Vol. XIV, No. 3
Progress report from BCDW
When Can We Hope to See the New Missal in English?
by Helen Hull Hitchcock
“When will we get the Missal translations? Why is this taking so long!”
These are questions we hear all the time. And we understand the frustration of pastors and parishioners who eagerly anticipate using the new Missal with its greatly improved translations — year after year after year — and who are trying to prepare prudently for the future.
The USCCB Committee on Divine Worship met in January to discuss the latest in a series of segments of the new Missale Romanum (Roman Missal) to be presented by the International Commission on English in the Liturgy (ICEL). These segments of the English translation of Mass texts arrive first as preliminary drafts (“Green Book”) for bishops’ comments; then ICEL sends a revised “Gray Book” to the conferences for vote. If this is approved by the conference, a final “White Book” Missal segment is sent to the Congregation for Divine Worship for final approval.
The process is arduous — and frustratingly slow. It has now been eight years since the third typical edition of the Missale Romanum was first released in April 2000. (It was released in final form in 2002.) ICEL, the international group responsible for preparing English-language translations, began its project of translating the new Roman Missal in 2003, after this “mixed commission” was reorganized by the Congregation for Divine Worship (CDW). The new translation reflects the principles of translation of the Holy See’s 2001 Instruction Liturgiam authenticam, as well as a set of more specific guidelines, called Ratio translationis, also produced by the CDW.
The Order of Mass was the first segment of the new Missal to appear in draft form, in February 2004. This is the core text of the Mass, and includes non-variable parts of the Mass, such as the Gloria, the Creed, the Eucharistic Prayers and responses by the congregation. The final version of this section was approved by the US bishops in June 2006. Other English-speaking bishops’ conferences also soon approved it, and it was sent to the Vatican, where it still awaits recognitio (official confirmation, approval) from the CDW, which is required before it may be used.
By November 2007, ICEL had completed the Green Book versions of twelve segments of the Missal (see chart below for a list of these segments), and announced its plan to complete its work by sending the remaining Gray Books to the bishops by the end of 2008.
Glossary of Terms
As an aid in understanding the various parts of the Missal, a mini-glossary might be helpful.
Ordinary – the part of the Missal that is constant, does not change with the seasons or special observances on the liturgical calendar.
Propers – special prayers and readings for the feasts and holy days on the liturgical calendar. There are Propers for Saints, and Propers for Seasons of the Church year. (There are also Propers for observances unique to the United States; for example, Thanksgiving Day, Saints John Neumann, Elizabeth Seton, Katherine Drexel, Mother Cabrini, among others. These Propers are not the work of ICEL, but are originally composed in English, not in Latin, and are the work of a special group assembled by the Bishops’ Committee on Divine Worship. These original texts also require approval by the bishops’ conference and the Holy See.)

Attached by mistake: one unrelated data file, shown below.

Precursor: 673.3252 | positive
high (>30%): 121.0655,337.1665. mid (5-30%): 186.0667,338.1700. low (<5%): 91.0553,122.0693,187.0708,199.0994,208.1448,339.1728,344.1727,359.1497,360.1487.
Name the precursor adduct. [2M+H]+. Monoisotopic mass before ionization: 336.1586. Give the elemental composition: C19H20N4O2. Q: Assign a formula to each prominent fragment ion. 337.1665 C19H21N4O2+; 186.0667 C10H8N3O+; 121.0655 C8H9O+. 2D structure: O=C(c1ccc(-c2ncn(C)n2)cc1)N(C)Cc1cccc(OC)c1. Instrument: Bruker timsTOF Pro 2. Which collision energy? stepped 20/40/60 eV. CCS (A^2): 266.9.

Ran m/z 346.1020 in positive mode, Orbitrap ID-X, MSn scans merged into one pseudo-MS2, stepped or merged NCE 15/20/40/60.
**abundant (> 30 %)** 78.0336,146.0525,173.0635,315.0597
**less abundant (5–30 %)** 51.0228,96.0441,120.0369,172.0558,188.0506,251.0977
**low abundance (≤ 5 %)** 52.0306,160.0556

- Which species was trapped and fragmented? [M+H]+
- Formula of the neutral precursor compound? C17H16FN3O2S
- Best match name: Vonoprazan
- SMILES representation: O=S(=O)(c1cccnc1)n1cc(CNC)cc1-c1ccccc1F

Commons – parts of the liturgy (prayers, readings) that are common to a category of saints — such as martyrs, bishops, apostles — rather than “proper” to a particular day or saint.
Ritual Masses include the nuptial Mass, Masses for baptism, and confirmation.
At its meeting in January this year, the USCCB Committee on Divine Worship (BCDW) considered the Gray Book of the Proper of Seasons, which is a hefty 700 pages long. The BCDW recommended that this Gray Book be put on the agenda for the June 2008 bishops’ meeting in Orlando. A vote on the Proper of Seasons is now on the schedule for the June meeting — the only segment that the bishops will have a chance to vote on.
The BCDW also reviewed the bishops’ comments on three more Green Books at their January meeting:
1) Masses for Various Needs and Occasions,
2) Votive Masses and Masses for the Dead, and
3) the Antiphons.
The BCDW forwarded these books to ICEL, along with observations of the bishops and the committee itself. The next step is ICEL producing Gray Book versions of these segments.
Finally, the BCDW decided to produce a tentative timeline for the entire Missal translation project. A preliminary version was published in the committee’s February Newsletter.
The chart that appears below is a revised timeline made in April by BCDW officials, who kindly gave us permission to publish it for the benefit of our readers.
It should be stressed that this schedule is not set in stone. The shaded areas in the chart are all tentative and are subject to change based on ICEL’s completion of material as well as the workload of both the Committee on Divine Worship and the full body of bishops.
And remember, nothing has yet been approved by the Holy See.
Helen Hull Hitchcock (1939-2014) was editor of the <em>Adoremus Bulletin</em>, which she co-founded. She was also the founding director of Women for Faith & Family and editor of its quarterly journal, Voices. She published many articles and essays in a wide range of Catholic journals, and authored and edited <em>The Politics of Prayer: Feminist Language and the Worship of God</em> (Ignatius Press 1992), a collection of essays on issues involved in translation. She contributed essays to several books, including <em>Spiritual Journeys</em>, a book of “conversion stories” (Daughters of St. Paul). Helen lectured in the US and abroad, and appeared frequently on radio and television, representing Catholic teaching on issues affecting Catholic women, families, and Catholic faith and worship.